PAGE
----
Last weekend, several left-wing political organisations in Russia held a congress under an ambitious name, the Congress of Russian Patriots, where they announced the creation of an opposition to the current authorities. Observers smiled: the idea is good but the timing is wrong. President Vladimir Putin won a convincing victory at the March 14 elections, winning more than 70% of the vote. The runner-up, Communist Party candidate Nikolai Kharitonov, received less than 15% and other rivals, less than 5%. The obvious conclusion is that being in opposition in modern Russia is unpopular and does not bring any great political dividends.
However, the challenge has been made and an opposition left-wing organisation with a claim to social democracy has been created. Its slogans include patriotism, a social state and a society with equal opportunities. The ideology is flawless, as nearly everyone in Russia shares these values. But the result is far from guaranteed, and not only because of Putin's super-popularity or the fact that the key political posts are held by right-wing centrists from the pro-presidential Untied Russia party or people holding similar views. The trouble lies in social democracy as such.
Social democracy has never been lucky in Russia. Few people in the West know that the Soviet Communist Party, which was founded by Lenin in 1903, staged the 1917 revolution, ruled Russia for 70 years and intimidated neighbouring countries with "the communist threat," was initially called the social-democratic workers' party. Authoritarianism bordering on totalitarianism, state domination of the economy and private life, and infringement on civil rights and freedoms combined to form the image of the party. There were very few social-democratic elements in its work, though they were declared loudly. There was the old name, which was soon discarded, and that is all.
In the 1980s, Mikhail Gorbachev attempted to create a social democratic party. He failed, though he was the Soviet Union's first and last president, head of the ruling Communist Party and a highly influential politician. The idea of social democracy had no appeal in the Soviet Union. Many politicians tried to repeat Gorbachev's attempt, but nobody remembers their names now.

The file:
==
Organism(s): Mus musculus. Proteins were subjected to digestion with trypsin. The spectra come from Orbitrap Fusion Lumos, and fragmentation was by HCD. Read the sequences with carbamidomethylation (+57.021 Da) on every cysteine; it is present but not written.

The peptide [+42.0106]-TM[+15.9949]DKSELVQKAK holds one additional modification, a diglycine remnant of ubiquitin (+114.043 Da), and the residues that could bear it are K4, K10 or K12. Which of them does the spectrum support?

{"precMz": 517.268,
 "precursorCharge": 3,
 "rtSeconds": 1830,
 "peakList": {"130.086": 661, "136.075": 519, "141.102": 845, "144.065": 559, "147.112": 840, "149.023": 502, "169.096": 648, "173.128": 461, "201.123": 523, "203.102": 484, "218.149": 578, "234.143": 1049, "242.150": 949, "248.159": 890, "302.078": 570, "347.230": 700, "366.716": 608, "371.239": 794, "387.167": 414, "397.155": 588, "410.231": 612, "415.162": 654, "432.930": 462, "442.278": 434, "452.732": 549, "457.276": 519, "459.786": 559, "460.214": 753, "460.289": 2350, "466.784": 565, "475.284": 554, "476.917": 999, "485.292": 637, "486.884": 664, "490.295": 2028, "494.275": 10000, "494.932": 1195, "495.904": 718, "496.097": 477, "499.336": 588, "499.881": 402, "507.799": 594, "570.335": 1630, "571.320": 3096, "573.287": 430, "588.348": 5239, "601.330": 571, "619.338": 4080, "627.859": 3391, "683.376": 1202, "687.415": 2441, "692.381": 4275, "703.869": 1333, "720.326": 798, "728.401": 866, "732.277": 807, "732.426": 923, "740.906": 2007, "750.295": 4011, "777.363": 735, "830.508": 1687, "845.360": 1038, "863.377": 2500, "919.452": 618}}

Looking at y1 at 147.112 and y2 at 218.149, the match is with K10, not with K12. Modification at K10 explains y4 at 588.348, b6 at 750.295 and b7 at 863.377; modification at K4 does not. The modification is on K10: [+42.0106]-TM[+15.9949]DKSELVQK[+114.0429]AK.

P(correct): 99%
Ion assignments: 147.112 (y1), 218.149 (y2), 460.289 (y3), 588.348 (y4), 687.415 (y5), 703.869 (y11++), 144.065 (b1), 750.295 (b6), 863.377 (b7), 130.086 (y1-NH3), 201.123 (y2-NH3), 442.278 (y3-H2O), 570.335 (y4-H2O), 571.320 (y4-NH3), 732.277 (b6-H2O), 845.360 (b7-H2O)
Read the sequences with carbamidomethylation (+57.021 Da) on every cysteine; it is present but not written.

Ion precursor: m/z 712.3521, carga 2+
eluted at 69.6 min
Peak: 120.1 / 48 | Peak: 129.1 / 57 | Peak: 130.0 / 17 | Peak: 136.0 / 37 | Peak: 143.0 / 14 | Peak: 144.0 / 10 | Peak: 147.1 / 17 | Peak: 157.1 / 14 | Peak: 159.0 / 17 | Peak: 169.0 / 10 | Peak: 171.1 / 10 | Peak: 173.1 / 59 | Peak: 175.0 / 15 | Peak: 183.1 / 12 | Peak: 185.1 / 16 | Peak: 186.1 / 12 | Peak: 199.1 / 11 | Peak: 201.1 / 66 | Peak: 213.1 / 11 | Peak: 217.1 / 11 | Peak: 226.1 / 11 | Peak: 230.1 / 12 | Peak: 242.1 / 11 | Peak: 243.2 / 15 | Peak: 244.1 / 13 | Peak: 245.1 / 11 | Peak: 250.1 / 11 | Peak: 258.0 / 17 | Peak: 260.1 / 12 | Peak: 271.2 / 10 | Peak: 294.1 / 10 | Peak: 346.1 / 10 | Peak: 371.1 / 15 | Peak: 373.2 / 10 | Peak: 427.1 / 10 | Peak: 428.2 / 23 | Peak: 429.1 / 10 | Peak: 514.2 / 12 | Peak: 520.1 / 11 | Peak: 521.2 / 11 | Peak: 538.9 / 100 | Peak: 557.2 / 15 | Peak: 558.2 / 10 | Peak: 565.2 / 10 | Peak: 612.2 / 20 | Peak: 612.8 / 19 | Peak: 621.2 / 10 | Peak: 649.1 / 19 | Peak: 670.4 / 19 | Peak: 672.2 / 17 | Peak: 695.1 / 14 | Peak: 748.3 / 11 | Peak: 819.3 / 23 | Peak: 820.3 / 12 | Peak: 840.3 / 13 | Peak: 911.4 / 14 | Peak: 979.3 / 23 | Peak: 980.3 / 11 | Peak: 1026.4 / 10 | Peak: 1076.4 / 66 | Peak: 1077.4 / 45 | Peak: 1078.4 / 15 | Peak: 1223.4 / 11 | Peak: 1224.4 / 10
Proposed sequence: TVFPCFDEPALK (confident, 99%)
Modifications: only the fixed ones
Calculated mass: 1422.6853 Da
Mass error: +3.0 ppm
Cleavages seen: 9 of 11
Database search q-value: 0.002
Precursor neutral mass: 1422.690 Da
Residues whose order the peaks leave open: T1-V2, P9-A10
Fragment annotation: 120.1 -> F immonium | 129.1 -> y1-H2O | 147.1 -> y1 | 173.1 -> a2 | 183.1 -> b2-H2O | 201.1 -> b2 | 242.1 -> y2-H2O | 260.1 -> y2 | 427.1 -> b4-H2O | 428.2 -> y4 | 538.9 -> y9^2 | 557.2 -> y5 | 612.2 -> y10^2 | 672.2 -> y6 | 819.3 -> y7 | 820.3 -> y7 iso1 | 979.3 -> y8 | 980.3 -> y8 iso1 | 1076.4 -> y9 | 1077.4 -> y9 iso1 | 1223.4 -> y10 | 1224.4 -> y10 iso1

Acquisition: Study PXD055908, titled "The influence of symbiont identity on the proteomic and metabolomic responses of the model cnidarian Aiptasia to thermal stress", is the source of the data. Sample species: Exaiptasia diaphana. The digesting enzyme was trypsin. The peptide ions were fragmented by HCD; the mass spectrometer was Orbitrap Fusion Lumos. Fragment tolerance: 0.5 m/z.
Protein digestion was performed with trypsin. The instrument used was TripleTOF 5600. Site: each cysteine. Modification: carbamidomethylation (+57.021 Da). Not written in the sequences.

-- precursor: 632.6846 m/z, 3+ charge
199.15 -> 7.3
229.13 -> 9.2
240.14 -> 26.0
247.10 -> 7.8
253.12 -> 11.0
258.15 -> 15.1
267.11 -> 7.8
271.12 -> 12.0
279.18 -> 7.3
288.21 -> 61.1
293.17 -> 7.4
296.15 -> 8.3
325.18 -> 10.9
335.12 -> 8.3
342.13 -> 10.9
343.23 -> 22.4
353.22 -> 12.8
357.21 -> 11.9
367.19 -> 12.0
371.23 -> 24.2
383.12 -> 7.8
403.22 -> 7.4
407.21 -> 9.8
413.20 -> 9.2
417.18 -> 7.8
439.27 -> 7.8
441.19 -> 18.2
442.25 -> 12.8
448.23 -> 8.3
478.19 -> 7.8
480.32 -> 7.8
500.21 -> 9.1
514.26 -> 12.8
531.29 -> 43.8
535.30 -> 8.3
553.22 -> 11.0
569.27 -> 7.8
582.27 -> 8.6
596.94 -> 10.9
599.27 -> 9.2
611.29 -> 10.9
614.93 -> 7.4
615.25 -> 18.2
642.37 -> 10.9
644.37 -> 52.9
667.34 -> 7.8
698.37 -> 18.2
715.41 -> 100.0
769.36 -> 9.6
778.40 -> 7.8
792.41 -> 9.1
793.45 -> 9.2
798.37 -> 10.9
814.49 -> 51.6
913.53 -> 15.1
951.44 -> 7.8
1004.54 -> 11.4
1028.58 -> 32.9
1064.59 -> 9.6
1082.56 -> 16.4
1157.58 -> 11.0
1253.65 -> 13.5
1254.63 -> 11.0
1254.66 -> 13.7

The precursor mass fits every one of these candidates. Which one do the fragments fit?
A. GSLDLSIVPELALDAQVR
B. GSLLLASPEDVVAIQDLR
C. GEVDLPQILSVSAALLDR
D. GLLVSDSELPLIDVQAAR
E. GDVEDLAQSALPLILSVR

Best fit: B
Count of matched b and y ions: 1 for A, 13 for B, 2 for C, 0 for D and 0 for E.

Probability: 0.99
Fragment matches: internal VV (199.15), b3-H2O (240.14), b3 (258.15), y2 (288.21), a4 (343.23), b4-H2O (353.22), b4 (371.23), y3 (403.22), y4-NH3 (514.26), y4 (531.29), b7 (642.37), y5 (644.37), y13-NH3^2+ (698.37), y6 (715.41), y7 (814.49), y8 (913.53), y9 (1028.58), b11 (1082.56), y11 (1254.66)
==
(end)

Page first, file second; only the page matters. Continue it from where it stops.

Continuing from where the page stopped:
The young politician Sergei Glazyev offered a social-democratic programme at this year's presidential elections. He spoke about raising wages and pensions, increasing the tax burden on raw materials corporations, and re-distributing wealth between the rich and the poor. It was an enticing programme but his result was very modest: about 3 million votes or 4.1% of the total.
The traditional left-wing electorate has more sympathy for the Communists, as proved by the nearly 10 million votes cast for Nikolai Kharitonov. This is strange, because the Communists have not done much to raise living standards or protect workers' rights in their ten years in opposition. The transition to a market economy has cost Russia a catastrophic decline in living standards, mass layoffs, and the impoverishment of one-third of the population. Yet the Communist Party did not stage a single major strike. Instead, it criticised the president and reformers and its leaders debated with imaginary opponents on television and called for changing the regime. It was enough to keep the voters' sympathy. "Nothing but words" is the secret slogan with which the Communists have been living well for a decade.
But the new period means that politicians have to face new requirements. It is no longer enough to say fine words; one must act. The Congress of Patriotic Forces claims the role of the social-democratic successor to the Russian Communists. The Congress leader, ex-Communist Gennady Semigin, denounced Communist Party leader Gennady Zyuganov as a "schemer" who must be thrown onto the rubbish heap of history. Maybe this will happen. But will this solve the problems of Russian social democracy? That is a different matter. Will social democracy, which has never been lucky in Russia, succeed this time?